When you’re on vacation or on a work trip, you want to smell your best. First impressions matter for business and leisure and having your signature scent by your side certainly helps with that.
But what are the rules?
In this guide, I’ll cover how to keep your favorite cologne by your side for your whole trip, hassle-free.
We’ll also cover how to bring some sweet deals back with you – without upsetting the TSA.
So fasten your seatbelt, remain seated for the duration of the article – and thank you for flying 7Gents!
- Can You Bring Cologne on a Plane?
- How much cologne can I bring on a plane with a Carry-on?
- Solid Colognes
- Taking cologne on an airplane in your suitcase
- Duty- Free Cologne
- How to pack perfume in luggage to avoid spills and damage?
- So now you know how to move your cologne around the world – what about flight etiquette?
- Avoid “problematic” bottles
- FAQ- What you Need to Know About Flying with Colognes
- Thanks for Flying With Us!
Can You Bring Cologne on a Plane?
Yes, you can certainly bring your cologne on a plane. The regular rules for traveling with liquids apply to colognes.
So you’re allowed to bring as much as you like in your suitcase or a smaller amount in your carry-on.
How much cologne can I bring on a plane with a Carry-on?
By transporting your cologne in a carry-on, you reduce the chance of anything going wrong.
Baggie handlers are notoriously heavy-handed, and I’ve heard plenty of horror stories of Gents reaching their destination to find their cologne smashed in their suitcase – wasting their fragrance and running their clothes.
Worse still, it’s unsettlingly common for expensive colognes to go missing- particularly when traveling through less economically developed countries. Think about it- in some parts of the world, a Creed or Tom Ford cologne could represent a week’s wages.
The safest way to avoid these troubles is to keep your valuables close. That means carrying them with you during the flight.
By using your carry-on, you’ll also be able to avoid any import taxes at customs control.
But to do that, you’ll have to play by the TSA’s rules.
TSA’s 3-1-1 rule
For hand luggage, the TSA has the 3-1-1 rule.
Bottles of liquids in hand luggage have to be in 3.4 oz (100ml) or less
Each passenger is entitled to one transparent, zip-lock, quart-sized back to store their liquids and gels
The bag must be properly sealed. Nothing poking out the top or “mostly in”!
These rules might seem a little intense, but they’re here for everyone’s safety. The only exception is if you buy cologne duty-free (more on this later).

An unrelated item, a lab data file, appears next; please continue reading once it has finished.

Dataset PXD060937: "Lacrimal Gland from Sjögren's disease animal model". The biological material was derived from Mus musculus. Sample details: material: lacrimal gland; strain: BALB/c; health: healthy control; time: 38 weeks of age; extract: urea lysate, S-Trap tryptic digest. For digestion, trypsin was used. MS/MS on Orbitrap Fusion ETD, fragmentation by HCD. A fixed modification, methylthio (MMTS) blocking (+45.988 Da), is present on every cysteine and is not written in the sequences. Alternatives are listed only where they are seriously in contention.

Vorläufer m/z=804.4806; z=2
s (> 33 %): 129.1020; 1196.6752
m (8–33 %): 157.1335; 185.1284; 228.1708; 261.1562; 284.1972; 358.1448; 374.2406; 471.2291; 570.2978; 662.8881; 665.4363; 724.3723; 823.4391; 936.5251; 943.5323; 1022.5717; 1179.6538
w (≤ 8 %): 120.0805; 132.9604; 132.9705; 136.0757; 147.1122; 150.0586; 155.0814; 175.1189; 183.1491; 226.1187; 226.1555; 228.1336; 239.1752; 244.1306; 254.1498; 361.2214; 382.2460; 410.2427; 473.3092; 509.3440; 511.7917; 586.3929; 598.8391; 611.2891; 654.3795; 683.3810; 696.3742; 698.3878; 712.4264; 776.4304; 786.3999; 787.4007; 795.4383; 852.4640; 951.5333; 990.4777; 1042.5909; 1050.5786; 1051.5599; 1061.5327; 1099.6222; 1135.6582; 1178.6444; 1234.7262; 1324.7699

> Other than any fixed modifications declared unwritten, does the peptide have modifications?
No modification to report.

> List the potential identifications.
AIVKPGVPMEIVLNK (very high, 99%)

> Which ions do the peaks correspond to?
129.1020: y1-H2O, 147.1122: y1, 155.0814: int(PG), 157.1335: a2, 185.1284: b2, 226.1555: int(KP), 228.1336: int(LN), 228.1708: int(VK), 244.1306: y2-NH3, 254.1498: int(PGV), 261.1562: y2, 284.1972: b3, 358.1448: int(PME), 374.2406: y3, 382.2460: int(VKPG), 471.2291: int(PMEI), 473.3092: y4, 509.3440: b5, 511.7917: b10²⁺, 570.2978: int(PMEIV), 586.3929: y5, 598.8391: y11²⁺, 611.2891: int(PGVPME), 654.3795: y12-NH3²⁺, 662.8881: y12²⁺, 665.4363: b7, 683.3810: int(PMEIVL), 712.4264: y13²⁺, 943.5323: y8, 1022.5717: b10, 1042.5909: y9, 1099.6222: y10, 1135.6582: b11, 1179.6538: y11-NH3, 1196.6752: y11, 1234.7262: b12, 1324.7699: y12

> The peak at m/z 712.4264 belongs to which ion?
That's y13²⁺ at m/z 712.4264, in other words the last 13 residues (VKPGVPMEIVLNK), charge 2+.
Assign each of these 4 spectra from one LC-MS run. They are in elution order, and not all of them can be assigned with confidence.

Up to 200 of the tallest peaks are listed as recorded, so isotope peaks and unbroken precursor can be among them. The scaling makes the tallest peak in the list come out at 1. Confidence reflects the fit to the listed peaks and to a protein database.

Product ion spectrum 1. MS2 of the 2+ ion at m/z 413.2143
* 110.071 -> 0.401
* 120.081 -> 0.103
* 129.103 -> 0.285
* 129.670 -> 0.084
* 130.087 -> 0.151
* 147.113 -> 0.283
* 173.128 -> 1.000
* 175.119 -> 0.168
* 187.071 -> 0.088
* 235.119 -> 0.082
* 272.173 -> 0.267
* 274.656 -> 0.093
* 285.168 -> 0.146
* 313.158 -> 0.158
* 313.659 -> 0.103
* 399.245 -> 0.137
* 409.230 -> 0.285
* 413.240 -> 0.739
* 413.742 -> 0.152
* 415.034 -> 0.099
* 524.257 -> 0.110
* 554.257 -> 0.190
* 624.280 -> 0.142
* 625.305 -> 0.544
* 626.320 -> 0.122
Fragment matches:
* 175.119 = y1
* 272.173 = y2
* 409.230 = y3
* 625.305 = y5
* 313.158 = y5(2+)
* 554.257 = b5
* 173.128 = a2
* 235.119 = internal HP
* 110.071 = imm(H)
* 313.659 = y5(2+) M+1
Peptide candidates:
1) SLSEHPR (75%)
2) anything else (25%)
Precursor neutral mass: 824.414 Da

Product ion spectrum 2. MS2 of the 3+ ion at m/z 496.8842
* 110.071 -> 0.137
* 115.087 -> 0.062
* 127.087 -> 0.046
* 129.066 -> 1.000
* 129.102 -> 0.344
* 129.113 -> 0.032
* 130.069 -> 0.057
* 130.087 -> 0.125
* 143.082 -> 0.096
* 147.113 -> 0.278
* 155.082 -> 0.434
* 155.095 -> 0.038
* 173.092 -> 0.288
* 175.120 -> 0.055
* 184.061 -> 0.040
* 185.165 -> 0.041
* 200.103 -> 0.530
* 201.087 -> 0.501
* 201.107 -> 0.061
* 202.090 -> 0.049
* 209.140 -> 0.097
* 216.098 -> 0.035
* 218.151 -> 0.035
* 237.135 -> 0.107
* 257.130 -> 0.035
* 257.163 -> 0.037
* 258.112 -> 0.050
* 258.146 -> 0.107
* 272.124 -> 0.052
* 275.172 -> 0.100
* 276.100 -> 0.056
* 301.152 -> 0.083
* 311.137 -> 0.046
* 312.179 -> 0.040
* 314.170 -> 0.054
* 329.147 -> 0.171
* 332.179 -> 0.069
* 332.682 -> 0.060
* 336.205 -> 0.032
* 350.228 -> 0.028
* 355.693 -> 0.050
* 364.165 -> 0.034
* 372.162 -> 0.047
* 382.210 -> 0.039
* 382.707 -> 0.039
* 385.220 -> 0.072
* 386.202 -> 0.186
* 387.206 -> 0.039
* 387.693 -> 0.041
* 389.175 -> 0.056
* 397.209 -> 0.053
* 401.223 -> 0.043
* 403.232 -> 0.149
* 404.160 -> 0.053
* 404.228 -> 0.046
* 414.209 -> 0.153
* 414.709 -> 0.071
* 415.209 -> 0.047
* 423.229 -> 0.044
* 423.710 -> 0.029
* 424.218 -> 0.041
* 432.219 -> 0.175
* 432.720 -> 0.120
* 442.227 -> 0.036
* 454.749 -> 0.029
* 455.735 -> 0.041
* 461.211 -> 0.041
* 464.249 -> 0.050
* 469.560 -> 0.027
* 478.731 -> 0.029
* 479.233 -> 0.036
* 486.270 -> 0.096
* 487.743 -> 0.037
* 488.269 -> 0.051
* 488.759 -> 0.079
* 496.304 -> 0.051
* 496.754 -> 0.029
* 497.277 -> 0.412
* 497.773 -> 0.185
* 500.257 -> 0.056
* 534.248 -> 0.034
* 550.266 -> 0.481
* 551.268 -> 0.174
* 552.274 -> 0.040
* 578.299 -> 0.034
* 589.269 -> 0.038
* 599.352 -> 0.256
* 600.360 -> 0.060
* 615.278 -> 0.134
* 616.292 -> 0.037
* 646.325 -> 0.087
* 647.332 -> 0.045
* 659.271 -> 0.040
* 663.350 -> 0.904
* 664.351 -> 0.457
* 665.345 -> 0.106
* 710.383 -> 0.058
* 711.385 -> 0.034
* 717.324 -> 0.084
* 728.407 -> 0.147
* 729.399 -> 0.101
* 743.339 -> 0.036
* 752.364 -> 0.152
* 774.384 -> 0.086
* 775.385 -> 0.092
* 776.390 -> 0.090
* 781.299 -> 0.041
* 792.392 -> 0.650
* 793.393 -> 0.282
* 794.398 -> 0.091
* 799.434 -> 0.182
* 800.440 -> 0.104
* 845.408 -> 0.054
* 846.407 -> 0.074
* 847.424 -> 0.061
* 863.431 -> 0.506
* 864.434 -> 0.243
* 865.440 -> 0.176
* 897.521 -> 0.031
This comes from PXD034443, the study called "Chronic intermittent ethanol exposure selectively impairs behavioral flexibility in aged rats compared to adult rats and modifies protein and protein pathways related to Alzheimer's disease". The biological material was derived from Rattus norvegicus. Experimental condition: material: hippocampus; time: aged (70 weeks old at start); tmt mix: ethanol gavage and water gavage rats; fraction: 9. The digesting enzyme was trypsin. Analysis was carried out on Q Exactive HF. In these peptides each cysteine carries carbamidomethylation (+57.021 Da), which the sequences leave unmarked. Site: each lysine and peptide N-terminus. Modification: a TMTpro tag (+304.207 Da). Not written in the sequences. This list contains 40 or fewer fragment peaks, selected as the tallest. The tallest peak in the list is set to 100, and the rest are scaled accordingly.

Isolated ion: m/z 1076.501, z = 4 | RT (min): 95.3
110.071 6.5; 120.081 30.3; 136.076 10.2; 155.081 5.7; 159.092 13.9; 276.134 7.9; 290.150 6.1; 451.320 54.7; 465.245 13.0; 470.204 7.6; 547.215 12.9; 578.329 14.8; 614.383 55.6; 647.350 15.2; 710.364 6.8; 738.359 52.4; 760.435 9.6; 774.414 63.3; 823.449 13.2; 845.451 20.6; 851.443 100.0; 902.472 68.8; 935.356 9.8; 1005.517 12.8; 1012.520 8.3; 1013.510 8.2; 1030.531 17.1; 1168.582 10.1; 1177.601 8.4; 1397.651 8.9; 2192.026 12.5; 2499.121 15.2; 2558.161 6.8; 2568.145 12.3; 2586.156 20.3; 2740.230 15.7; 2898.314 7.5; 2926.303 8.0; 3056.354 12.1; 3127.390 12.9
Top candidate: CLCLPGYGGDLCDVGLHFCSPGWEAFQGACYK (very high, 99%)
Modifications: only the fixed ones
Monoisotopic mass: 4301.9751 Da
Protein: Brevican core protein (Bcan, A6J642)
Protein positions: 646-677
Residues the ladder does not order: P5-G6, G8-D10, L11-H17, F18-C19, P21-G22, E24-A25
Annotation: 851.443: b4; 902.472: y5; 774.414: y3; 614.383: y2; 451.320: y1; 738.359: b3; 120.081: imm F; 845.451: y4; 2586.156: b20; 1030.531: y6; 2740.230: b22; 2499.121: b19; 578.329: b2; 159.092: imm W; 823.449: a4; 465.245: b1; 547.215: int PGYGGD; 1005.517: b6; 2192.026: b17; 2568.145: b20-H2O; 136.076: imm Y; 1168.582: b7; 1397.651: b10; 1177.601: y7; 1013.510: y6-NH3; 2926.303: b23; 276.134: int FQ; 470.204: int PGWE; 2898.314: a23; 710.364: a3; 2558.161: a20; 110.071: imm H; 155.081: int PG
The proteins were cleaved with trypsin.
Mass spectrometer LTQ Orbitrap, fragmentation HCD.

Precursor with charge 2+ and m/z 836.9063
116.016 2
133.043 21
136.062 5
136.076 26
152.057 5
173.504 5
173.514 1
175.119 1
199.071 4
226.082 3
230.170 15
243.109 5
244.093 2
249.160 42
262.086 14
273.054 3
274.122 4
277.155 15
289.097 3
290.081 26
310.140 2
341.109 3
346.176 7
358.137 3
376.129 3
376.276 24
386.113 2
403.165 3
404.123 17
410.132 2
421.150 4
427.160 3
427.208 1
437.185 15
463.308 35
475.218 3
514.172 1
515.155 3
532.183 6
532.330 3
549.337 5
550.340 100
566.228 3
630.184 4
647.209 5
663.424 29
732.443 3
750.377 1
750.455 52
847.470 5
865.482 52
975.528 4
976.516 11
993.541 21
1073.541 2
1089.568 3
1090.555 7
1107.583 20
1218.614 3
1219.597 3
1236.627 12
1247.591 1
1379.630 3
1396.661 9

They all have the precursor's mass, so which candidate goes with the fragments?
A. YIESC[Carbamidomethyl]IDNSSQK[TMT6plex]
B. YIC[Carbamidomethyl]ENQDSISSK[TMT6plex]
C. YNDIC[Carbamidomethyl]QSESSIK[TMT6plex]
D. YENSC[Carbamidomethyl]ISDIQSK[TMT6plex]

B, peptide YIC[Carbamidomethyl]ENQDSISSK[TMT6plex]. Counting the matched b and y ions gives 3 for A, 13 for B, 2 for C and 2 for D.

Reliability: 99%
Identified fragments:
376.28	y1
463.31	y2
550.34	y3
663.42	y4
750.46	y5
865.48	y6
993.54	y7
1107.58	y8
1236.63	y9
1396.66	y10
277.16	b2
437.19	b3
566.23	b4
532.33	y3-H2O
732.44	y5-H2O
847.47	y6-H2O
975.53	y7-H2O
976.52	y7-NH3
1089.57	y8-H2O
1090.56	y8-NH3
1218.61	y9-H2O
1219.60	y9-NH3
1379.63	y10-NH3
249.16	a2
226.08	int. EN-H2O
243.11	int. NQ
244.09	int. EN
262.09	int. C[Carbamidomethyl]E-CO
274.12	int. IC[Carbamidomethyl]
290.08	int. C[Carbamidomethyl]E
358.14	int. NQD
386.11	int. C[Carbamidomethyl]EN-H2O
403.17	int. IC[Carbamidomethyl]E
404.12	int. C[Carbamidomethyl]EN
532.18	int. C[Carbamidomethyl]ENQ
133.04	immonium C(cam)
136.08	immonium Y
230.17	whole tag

Fortunately for us, almost all colognes come in containers smaller than 3.4 oz. This means you could, in theory, travel with between 7 – 12 3.4 oz bottles in a single quart-sized bag.
But that’s if all you took was cologne. In reality, you’ll need space for boring stuff like toothpaste, shampoo, etc.
You’ll likely have enough space for two or three colognes. Even more, if you use travel-sized, 5ml bottles!
I’d recommend taking at least a day fragrance and a night fragrance to have you covered in all situations. It’s never fun to feel you have to wear a cologne that doesn’t fit the mood, but you feel forced to wear it just so you smell of something.
P.S You can take as much solid cologne in your carry on as you like, because they aren’t classed as liquids by the TSA! Click here for our full guide.
Taking cologne on an airplane in your suitcase
The only reason I can see to take cologne in your suitcase is if you simply can’t fit it in your quart-size liquid bag.
You can take as much cologne as you like in your suitcase. Heck, you could have a suitcase full of cologne if you wanted.
But if you’ve purchased the cologne in a foreign country, it might cost you more than you think.
Be careful with how much you bring – or pay the price
The TSA is perfectly happy for you to bring home a “personal amount” of cologne without paying import taxes.
This amount is related to the value of the cologne, rather than the volume. This amount depends on which country you’re flying from, and can vary between $200, $800, or $1600 worth of goods.
If you travel with more than the stipulated amount of merchandise, you’ll pay 20% on non-alcoholic colognes – and an eye-watering 75% customs duty for colognes containing alcohol.
This is to stop people from importing large amounts of cologne internationally with the intention of resale for profit.
So it’s WELL worth checking the customs duty criteria for your departing country before you travel home. Otherwise, you’ll find that the savings you thought you were making just end up back in the US government’s pockets.
None of these charges apply to domestic travel. You can travel anywhere in the US with as much cologne as you like with zero charges.